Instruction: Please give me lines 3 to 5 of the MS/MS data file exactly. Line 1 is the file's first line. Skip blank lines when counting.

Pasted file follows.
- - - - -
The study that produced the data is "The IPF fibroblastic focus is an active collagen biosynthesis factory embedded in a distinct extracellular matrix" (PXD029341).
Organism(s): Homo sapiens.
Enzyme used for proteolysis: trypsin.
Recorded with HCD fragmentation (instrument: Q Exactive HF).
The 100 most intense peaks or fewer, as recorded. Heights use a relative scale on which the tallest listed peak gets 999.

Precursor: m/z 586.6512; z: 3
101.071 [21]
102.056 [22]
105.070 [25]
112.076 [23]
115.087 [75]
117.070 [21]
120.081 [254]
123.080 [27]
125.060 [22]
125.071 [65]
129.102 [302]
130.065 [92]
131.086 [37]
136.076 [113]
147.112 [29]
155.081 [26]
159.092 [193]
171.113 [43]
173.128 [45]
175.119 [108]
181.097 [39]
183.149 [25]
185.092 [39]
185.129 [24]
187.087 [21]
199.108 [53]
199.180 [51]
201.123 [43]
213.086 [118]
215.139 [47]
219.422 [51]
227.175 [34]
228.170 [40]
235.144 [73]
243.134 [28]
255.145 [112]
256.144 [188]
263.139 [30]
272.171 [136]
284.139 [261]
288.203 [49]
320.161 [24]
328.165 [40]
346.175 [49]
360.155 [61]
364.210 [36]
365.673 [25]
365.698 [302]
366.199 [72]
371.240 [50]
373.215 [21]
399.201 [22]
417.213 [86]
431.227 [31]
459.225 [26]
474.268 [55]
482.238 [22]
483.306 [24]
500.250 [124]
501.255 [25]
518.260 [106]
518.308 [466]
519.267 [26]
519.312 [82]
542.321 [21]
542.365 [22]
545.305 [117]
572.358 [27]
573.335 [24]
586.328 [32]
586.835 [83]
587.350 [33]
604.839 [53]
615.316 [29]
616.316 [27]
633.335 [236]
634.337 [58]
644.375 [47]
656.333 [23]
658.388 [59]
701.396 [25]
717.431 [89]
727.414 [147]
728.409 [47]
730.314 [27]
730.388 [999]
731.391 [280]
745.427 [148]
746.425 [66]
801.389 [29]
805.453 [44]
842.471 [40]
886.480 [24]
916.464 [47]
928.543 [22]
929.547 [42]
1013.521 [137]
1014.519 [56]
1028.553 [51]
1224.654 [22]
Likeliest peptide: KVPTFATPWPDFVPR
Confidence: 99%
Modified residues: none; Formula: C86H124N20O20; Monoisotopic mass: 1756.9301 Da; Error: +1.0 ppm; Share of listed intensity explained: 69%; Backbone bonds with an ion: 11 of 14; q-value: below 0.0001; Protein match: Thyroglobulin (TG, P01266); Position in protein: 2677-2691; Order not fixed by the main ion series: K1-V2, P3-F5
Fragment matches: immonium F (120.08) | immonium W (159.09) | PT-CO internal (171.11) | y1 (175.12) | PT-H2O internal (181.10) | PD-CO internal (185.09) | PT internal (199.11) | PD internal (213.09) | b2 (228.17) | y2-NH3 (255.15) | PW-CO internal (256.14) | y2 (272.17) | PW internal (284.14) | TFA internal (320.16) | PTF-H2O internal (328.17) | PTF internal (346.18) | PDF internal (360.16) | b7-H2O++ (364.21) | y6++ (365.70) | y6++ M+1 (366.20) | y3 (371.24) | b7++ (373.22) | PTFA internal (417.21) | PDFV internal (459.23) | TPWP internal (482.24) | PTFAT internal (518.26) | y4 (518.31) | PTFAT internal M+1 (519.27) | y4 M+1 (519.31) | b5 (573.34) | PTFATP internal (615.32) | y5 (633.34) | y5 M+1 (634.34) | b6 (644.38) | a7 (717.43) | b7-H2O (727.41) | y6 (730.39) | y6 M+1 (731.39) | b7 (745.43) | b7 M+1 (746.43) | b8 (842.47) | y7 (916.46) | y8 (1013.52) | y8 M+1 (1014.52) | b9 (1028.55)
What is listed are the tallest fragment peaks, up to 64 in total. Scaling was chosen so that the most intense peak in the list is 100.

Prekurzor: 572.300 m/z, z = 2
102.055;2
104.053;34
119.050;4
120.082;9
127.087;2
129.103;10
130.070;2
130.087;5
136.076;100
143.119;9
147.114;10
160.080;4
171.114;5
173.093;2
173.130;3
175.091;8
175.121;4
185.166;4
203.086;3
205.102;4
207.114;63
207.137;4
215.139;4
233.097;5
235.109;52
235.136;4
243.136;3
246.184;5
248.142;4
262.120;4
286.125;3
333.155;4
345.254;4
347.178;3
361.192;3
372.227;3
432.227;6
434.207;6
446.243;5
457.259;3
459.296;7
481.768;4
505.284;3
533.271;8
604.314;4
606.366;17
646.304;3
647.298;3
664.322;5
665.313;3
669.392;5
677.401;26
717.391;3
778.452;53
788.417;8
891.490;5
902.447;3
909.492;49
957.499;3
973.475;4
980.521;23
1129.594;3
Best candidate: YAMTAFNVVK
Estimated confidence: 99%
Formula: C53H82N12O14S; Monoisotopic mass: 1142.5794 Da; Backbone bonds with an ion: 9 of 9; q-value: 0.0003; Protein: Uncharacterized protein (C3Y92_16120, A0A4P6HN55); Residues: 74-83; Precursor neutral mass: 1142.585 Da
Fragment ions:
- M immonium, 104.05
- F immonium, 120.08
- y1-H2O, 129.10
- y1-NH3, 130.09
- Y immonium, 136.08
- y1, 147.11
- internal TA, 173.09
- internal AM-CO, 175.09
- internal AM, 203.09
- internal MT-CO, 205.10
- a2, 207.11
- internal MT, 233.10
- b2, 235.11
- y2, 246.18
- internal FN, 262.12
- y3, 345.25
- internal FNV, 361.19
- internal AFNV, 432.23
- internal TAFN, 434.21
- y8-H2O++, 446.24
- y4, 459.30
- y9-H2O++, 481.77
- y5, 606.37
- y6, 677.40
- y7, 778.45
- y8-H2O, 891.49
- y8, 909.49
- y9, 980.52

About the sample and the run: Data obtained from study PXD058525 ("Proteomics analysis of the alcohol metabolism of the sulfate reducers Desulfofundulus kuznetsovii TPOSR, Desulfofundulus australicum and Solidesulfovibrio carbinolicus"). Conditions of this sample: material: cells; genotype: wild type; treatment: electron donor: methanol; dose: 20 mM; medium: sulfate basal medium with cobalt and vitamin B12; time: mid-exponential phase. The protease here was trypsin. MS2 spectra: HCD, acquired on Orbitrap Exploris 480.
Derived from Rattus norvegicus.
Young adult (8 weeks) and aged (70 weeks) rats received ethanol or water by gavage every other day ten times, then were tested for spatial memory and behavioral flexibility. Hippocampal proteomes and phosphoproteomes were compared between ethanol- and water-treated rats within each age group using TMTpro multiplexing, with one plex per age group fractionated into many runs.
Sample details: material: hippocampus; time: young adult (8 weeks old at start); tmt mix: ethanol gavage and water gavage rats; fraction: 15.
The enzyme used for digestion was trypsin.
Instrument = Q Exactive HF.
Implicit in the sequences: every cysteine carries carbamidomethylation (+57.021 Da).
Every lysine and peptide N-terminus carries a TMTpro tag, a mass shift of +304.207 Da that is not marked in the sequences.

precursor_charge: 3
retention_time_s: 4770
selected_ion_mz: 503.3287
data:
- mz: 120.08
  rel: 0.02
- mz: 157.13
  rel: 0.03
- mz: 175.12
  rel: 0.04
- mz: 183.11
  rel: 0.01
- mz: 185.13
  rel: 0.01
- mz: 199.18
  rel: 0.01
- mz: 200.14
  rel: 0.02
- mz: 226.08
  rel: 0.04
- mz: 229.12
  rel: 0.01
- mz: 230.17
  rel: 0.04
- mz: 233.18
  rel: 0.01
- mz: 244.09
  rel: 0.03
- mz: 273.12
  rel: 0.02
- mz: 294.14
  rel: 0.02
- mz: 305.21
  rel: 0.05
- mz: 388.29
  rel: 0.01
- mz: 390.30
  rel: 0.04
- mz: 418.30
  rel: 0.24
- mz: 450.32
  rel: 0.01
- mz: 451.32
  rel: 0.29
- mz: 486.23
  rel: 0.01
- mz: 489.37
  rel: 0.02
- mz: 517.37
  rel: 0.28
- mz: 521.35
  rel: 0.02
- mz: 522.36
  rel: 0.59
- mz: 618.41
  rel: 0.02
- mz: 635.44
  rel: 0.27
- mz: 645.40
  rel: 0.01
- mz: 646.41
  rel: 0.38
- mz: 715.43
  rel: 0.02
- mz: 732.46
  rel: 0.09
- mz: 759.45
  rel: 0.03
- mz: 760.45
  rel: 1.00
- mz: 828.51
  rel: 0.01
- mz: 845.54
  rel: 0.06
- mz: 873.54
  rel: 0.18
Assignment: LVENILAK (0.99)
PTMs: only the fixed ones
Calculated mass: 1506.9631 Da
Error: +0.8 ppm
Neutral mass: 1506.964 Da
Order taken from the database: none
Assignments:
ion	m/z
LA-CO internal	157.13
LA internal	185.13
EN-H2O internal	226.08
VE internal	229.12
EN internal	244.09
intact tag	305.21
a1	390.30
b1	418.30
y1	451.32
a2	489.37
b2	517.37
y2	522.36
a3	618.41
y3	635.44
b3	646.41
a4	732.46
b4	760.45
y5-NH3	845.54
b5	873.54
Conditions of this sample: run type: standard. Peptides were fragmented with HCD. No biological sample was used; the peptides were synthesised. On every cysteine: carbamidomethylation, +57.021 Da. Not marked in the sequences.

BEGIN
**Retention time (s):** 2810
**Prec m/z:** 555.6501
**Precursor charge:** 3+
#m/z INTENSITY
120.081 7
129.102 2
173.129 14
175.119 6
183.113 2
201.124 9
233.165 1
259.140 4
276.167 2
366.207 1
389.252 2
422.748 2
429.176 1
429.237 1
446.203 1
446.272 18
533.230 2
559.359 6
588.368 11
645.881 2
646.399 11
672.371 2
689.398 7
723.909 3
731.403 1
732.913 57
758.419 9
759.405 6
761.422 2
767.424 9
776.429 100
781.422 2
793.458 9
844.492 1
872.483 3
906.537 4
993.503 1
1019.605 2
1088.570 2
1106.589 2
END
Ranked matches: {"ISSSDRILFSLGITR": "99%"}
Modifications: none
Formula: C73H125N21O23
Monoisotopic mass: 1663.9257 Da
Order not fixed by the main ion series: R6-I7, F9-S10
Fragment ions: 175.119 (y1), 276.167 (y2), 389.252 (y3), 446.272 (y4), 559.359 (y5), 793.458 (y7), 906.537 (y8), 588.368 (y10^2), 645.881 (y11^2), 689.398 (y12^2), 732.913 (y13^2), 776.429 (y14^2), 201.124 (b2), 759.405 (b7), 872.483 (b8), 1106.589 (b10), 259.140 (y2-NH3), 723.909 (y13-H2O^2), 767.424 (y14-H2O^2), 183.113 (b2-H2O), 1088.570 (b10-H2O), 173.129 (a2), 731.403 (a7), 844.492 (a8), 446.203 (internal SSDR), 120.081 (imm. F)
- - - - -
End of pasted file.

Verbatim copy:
Enzyme used for proteolysis: trypsin.
Recorded with HCD fragmentation (instrument: Q Exactive HF).
The 100 most intense peaks or fewer, as recorded. Heights use a relative scale on which the tallest listed peak gets 999.